There might be a reason you wouldn’t think of which is…?
While it’s common in men, it’s also a problem in women. For both sexes, hair loss can occur as part of the aging process, chemotherapy, poor nutrition, thyroid issues or other medical problems, low-protein diets, or just plain heredity (it’s in the family genes).
What’s normal is that we lose around 100 hairs a day. While that sounds like a lot, we don’t notice it because new hair is growing in at the same time.
But if you’re noticing more loose hair in the shower, while applying your favorite hair product, or simply brushing your hair, that may mean something is amiss. If you’re concerned, a visit to your doctor is in the cards.
After a brief examination and evaluation of your hair, your doctor will probably order some blood tests like CBC (Complete Blood Count), your hormone levels, thyroid function, and zinc and iron levels. He or she will also request another simple blood test called the 25-hydroxy (hi-drox-ee) Vitamin D to check if you’re low or normal in the vitamin.
Sometimes a low Vitamin D level may be a secondary find as the result of blood work for osteoporosis or other joint or muscle complaints. If you’re at the age when osteoporosis becomes more of a likelihood, or you have more aches and pains than you’d like, chances are your doctor will test your Vitamin D level. If you’re losing hair and you’re already seeing your doctor for another reason, tell them.
What’s Vitamin D?
Vitamin D is well-known for its role in bone and immune system health.
It’s a fat-soluble (doesn’t dissolve in water) vitamin that comes from sun exposure, certain foods, and supplements.
Vitamin D is also known for supporting your calcium metabolism. It helps your body absorb calcium from food and supplements, maintaining healthy bone cells.
Hair loss from low Vitamin D
If your Vitamin D level is deficient—then this could be just the problem behind your hair loss.
In fact, according to Dr Joyce Hoot and her colleagues, they found more cases of hair loss in patients with Vitamin D deficiencies. They also noted that Vitamin D replacement therapy helped promote hair regrowth.
Further research also found low Vitamin D levels in cases of hair loss and supplementing with the vitamin may be beneficial.
What causes a Vitamin D deficiency? Here are some factors:
- Being indoors too much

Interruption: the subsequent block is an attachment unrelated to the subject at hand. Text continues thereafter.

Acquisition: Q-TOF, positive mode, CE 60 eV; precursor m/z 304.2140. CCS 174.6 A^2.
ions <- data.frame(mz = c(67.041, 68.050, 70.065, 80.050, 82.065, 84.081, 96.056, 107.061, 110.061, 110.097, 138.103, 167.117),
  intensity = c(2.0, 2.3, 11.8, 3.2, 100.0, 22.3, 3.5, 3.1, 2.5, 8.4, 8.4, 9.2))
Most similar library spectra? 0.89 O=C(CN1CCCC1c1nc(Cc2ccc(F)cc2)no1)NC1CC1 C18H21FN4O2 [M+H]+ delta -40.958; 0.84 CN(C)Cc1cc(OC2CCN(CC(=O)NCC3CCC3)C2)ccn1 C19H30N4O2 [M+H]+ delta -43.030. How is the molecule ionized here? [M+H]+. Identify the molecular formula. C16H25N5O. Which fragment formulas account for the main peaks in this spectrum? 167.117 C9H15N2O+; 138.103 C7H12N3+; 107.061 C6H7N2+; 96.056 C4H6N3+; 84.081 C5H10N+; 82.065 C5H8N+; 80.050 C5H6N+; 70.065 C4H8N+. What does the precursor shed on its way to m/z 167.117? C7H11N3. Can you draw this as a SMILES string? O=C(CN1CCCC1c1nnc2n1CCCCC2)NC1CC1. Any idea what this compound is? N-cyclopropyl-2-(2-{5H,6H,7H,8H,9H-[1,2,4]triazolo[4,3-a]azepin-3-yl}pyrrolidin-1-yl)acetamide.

- Having insufficient amounts in your diet
- Living in northern climates
- Being overweight
- Being dark-skinned
- Living in highly polluted areas where the sun’s rays are partially blocked
- Using large amounts of sunscreen where the skin can’t absorb sunlight
Before you panic, a low Vitamin D level is pretty simple to correct.
Get some sun
Try to get 5-30 minutes of sunlight between the hours of 10 AM and 3 PM at least twice a week to your face, arms, legs, or back without sunscreen.
If you tend to sunburn too easily or have very fair skin, talk to your doctor about if getting natural sunlight is a good idea.
Bump up your diet with Vitamin D-rich foods
Choose foods like oily fish including tuna, salmon, swordfish, herring, and sardines; eggs (Vitamin D is found in the yolks), mushrooms, shrimp, oysters; and fortified foods like cow’s and soy milk, orange juice, oatmeal, and certain cereals.
Take a Vitamin D supplement
If you take a multi-vitamin, these usually have only 400 IU (International Units) which is below the recommended daily allowance. Look to increase the amount of
Vitamin D-rich foods to your diet, and if you’re able, get outside for some fresh air and sunshine. Your doctor can check your levels periodically and decide on your dosage. He or she will also advise you to take your supplement with a meal so it’s absorbed better.
Hair loss doesn’t need to cause panic. See your doctor, have your blood work done, and if your Vitamin D levels are low, move forward with treatment as your doctor advises. Before you know it, the days of hair loss can soon be over!